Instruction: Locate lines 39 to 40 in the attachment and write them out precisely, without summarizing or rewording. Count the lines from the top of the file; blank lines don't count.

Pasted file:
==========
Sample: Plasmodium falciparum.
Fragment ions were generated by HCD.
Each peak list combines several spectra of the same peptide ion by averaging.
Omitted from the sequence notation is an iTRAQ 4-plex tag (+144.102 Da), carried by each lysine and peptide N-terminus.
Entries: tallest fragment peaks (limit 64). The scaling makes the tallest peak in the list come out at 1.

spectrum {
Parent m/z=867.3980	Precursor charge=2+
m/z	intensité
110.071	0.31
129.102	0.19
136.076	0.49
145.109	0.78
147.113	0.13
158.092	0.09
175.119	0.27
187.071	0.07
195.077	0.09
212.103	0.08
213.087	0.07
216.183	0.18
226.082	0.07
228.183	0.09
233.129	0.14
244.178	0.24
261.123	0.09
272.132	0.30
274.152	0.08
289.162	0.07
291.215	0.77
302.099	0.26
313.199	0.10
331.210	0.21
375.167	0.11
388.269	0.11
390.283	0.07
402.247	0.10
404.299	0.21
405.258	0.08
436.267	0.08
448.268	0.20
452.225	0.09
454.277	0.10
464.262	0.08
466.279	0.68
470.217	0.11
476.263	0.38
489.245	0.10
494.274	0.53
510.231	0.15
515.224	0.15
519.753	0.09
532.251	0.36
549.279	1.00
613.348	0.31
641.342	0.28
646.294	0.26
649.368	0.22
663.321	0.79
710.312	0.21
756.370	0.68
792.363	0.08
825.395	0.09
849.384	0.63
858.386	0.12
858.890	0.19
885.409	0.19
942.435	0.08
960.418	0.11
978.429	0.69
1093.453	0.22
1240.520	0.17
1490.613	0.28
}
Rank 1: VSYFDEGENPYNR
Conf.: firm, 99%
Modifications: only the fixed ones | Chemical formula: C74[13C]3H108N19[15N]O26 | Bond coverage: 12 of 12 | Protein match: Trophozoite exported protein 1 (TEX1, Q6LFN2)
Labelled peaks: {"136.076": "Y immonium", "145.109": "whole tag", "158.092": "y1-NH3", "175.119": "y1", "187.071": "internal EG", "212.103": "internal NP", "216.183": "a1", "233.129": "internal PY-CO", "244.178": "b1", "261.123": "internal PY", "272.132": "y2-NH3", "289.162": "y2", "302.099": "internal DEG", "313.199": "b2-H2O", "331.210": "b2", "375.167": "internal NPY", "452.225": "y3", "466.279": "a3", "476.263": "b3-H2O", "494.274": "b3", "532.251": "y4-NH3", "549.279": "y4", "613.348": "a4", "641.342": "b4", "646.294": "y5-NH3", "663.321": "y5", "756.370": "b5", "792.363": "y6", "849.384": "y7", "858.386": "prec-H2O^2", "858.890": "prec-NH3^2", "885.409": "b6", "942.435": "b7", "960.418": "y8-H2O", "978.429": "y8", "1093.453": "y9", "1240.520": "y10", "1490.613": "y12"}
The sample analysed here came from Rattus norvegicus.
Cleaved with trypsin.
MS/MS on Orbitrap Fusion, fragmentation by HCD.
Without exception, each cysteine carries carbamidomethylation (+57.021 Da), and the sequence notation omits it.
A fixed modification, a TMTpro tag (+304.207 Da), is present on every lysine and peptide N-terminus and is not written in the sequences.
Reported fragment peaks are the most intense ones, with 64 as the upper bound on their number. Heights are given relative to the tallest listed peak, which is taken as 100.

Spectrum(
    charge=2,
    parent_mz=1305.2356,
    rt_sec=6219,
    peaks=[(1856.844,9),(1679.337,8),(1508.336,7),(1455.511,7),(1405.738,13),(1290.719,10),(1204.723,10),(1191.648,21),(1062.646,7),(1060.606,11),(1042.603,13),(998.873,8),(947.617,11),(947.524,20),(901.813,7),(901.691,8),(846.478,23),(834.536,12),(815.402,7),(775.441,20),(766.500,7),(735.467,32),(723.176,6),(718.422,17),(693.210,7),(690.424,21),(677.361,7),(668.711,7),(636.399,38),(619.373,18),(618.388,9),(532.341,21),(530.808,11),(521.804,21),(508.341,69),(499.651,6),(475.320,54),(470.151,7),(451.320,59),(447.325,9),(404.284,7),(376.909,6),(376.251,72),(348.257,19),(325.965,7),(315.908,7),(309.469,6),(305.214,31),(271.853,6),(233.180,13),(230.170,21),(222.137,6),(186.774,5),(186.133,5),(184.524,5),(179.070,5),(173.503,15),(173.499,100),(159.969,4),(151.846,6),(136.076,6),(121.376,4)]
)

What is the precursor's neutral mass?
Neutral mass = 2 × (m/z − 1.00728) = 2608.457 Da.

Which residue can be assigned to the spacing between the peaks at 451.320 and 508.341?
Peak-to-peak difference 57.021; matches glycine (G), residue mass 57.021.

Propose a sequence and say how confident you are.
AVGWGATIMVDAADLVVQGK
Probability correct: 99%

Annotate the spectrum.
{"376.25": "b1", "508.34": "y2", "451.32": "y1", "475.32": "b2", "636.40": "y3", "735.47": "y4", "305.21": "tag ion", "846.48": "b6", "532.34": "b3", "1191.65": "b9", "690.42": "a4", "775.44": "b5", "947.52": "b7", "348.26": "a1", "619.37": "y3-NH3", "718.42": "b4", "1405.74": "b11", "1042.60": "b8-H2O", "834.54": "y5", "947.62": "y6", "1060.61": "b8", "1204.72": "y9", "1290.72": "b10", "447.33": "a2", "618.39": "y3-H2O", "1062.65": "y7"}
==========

436.267	0.08
448.268	0.20